The tail is carried on the back or hanging and is set moderately high on a short and compact, although not cobby, body. Hind-quarters are well-angulated (approx. 30 degrees to the horizontal). The eyes are not completely round, but slightly oval and should be set wide apart and not slanted, protruding or bulging. The eye color is brown, but never amber nor blue. The ears are triangular and correspond to the size of the head, and they should be as far apart as possible so that they virtually merge with the head. The skull is wedge-shaped, the greatest width is between the ears. The stop is well-defined, although not abrupt. The muzzle is wide and should not exceed the length of the skull, so it should not be too long. Nose and lip pigment are dark brown or black.
The "Eskie" is available in three sizes: toy, miniature and standard - based on height:
However, other Nordic dog breeds were also crossbred into the Eskies, such as Samoyed, Volpino Italiano and, after WW2, among others, a Japanese Spitz called “Conners Fuji”. Fuji was born in Japan on April 26, 1955, and was registered as a Spitz with the Japan Kennel Club. Mr. Conner, an American soldier stationed in Japan, was its owner. When Mr. Conner returned to the States, he took Fuji with him and applied for its registration on May 26, 1958, whereupon Fuji was registered with the UKC. Fuji is also the ancestor of many Eskies alive today. After Fuji, no Japanese Spitz was ever registered as an Eskie again. Fuji may have been able to cheat its way through because its registration certificate didn't say Japanese-Spitz, just "Spitz".
The first written mention of the Eskies was in a print from the UKC in 1958. It states that the breed was bred from large sled dogs and has nothing to do with its German origins. It was even said that they were supposed to look like miniature Samoyed. Since these statements were not substantiated in any way, I would rather attribute them to the Anti-Germanism that was still prevalent at the time.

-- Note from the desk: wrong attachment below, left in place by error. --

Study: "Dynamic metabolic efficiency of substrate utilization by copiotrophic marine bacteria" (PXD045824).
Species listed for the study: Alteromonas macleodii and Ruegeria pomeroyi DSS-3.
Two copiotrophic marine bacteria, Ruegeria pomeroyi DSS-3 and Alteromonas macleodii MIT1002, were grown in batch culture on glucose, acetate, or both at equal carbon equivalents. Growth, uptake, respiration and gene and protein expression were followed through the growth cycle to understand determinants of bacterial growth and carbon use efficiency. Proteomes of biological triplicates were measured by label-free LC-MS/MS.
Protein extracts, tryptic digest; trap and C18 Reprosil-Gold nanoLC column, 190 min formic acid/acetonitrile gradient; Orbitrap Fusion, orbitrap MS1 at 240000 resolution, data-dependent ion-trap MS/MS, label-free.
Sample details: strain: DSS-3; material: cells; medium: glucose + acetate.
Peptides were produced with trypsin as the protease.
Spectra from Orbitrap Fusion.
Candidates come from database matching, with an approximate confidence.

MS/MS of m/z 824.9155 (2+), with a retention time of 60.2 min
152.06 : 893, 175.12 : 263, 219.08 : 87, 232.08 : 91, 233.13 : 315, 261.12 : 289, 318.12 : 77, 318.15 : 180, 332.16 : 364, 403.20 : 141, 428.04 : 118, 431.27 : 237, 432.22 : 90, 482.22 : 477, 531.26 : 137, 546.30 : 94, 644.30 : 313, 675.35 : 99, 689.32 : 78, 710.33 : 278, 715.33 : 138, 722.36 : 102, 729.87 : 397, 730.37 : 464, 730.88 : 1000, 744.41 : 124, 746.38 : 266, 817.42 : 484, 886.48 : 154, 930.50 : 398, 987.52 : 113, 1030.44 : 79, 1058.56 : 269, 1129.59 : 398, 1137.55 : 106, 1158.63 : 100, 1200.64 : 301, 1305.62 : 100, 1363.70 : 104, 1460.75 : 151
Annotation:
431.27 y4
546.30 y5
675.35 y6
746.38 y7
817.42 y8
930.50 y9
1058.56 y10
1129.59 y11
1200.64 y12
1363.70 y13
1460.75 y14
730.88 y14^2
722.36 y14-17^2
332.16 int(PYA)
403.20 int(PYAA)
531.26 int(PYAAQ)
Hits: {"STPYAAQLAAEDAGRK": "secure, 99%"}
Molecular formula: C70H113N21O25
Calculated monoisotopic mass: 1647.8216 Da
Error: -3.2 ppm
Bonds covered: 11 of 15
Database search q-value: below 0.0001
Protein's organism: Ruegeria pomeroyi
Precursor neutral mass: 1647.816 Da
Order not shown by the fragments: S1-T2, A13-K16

In 1969 the "National American Eskimo Dog Association" (NAEDA) was founded. The NAEDA divided the breed into two sizes, namely standard and miniature. This was probably just for show purposes, as more trophies could be won. In 1974 the standard was revised and published in the official UKC magazine "Bloodlines". But that was all, not a single word was said about the American Eskimo Dog, neither where it came from nor what it was bred for. In 1978 there was another complete revision of the standard. Although this standard was much more detailed, there was still no comment on the breed.
In 1985 the "American Eskimo Dog Club of America" was founded. The AEDCA has recognized the toy, miniature and standard sized varieties. The UKC standard continues to only recognize standard and miniature. In 1995, the American Kennel Club (AKC) recognized the breed in the "Non-Sporting Group". The stud book was opened from 2000 to 2003 to allow more of the original UKC lines to be registered, so today many American Eskimo Dogs are dual registered with both American Kennel Clubs. The breed was also recognized by the Canadian Kennel Club in 2006.
Eskies exported from the USA are usually reclassified as German Großspitz or Mittel Spitz, since the American Eskimo Dog is not listed as a breed by many breed associations outside of America and Canada - for example, it is not recognized by the FCI either.
The American Eskimo Dog can suffer from diseases such as progressive retinal atrophy, knee joint injuries and hip evaluation. However, Eskies are robust, pretty healthy and durable dogs.
The "Eskie" is first and foremost a companion dog, a devoted family member who prefers to be with his people at all times. He is cheerful, affectionate and very smart - so smart that he is considered one of the most intelligent dog breeds. He can learn tricks in no time and would make a perfect circus dog at any time. But only as long as he feels like it. He is just an independent thinker, curious and equipped with the ability to solve problems himself quite precisely. He is particularly suitable for activities where he has to use his intelligence, such as obedience or trick-dogging.